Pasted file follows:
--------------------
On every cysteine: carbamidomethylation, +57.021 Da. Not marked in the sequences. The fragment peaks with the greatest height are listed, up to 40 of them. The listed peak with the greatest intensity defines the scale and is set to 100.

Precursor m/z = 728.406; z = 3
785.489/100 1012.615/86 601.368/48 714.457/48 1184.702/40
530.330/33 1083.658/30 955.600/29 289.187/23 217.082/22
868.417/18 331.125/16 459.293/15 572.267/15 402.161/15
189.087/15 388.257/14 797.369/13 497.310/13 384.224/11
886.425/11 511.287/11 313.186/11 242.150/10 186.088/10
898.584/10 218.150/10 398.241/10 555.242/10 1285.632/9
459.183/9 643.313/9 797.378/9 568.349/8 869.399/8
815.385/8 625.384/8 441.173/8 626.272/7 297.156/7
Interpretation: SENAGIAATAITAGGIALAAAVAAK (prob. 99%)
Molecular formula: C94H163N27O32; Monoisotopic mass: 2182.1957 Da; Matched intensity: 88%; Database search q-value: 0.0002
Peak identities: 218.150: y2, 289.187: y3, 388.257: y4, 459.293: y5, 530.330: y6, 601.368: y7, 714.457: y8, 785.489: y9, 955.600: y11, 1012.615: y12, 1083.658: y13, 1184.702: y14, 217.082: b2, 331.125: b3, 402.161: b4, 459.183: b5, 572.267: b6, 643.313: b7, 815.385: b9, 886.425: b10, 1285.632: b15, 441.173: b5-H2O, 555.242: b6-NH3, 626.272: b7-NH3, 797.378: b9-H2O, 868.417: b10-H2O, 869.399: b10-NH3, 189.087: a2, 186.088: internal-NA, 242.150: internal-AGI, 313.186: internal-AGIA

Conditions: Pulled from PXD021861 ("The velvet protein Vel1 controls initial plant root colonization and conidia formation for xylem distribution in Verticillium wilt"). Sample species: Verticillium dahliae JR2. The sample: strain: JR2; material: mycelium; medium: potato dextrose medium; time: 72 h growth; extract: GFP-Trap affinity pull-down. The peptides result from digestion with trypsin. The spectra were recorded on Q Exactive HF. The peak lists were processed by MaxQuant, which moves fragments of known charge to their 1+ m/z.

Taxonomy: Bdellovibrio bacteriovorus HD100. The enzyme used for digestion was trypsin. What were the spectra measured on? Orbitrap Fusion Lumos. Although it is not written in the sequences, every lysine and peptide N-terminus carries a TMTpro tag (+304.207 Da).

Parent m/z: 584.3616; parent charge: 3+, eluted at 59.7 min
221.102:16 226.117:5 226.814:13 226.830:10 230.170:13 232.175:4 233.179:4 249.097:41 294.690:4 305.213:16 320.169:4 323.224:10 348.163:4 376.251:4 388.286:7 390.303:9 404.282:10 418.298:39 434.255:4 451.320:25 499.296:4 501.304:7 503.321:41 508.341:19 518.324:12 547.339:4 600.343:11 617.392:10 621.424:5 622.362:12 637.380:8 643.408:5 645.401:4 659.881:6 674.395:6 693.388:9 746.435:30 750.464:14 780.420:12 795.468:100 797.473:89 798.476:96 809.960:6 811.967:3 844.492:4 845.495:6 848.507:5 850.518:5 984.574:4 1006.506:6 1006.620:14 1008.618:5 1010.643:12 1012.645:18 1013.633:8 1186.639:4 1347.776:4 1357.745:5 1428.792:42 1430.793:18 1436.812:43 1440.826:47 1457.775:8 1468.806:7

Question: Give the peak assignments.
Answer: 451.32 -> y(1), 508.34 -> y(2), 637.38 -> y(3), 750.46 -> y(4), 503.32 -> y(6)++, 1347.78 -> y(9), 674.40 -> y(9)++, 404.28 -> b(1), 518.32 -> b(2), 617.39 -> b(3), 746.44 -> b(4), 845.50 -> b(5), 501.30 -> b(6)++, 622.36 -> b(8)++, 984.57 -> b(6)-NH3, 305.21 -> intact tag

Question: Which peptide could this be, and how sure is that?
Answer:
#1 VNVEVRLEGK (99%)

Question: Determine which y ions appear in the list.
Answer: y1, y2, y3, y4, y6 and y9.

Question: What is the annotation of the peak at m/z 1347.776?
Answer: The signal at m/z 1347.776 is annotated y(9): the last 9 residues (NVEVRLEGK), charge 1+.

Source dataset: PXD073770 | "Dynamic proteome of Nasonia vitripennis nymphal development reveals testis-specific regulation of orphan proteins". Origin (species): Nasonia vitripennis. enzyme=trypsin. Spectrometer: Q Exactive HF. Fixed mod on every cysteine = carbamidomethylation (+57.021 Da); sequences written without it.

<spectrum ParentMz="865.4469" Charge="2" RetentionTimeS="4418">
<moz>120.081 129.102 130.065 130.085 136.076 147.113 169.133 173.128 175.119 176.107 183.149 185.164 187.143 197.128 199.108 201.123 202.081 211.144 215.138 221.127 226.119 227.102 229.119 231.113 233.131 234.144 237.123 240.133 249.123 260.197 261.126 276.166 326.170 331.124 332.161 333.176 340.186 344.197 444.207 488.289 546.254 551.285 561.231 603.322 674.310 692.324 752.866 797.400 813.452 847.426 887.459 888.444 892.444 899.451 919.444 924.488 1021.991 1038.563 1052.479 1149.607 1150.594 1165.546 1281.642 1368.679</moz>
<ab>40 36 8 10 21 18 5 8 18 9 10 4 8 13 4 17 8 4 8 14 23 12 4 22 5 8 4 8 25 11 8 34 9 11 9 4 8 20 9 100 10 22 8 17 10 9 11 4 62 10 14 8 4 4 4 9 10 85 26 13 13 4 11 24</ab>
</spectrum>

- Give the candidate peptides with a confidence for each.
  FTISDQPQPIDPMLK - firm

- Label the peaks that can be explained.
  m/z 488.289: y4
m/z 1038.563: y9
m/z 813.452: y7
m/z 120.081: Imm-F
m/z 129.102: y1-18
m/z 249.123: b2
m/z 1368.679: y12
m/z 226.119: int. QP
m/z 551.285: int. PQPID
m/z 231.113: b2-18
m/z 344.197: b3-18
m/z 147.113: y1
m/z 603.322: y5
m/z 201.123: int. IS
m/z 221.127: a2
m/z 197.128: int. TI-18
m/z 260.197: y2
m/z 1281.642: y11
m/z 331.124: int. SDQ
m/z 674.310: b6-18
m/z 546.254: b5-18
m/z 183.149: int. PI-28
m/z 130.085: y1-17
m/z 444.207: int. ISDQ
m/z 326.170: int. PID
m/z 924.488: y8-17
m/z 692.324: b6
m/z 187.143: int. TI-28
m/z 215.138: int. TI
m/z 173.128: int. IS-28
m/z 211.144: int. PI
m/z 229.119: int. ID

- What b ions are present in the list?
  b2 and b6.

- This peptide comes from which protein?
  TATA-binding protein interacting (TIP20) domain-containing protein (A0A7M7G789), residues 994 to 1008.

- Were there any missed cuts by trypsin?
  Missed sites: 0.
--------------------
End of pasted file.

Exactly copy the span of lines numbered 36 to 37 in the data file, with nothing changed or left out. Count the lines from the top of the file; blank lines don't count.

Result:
m/z 1038.563: y9
m/z 813.452: y7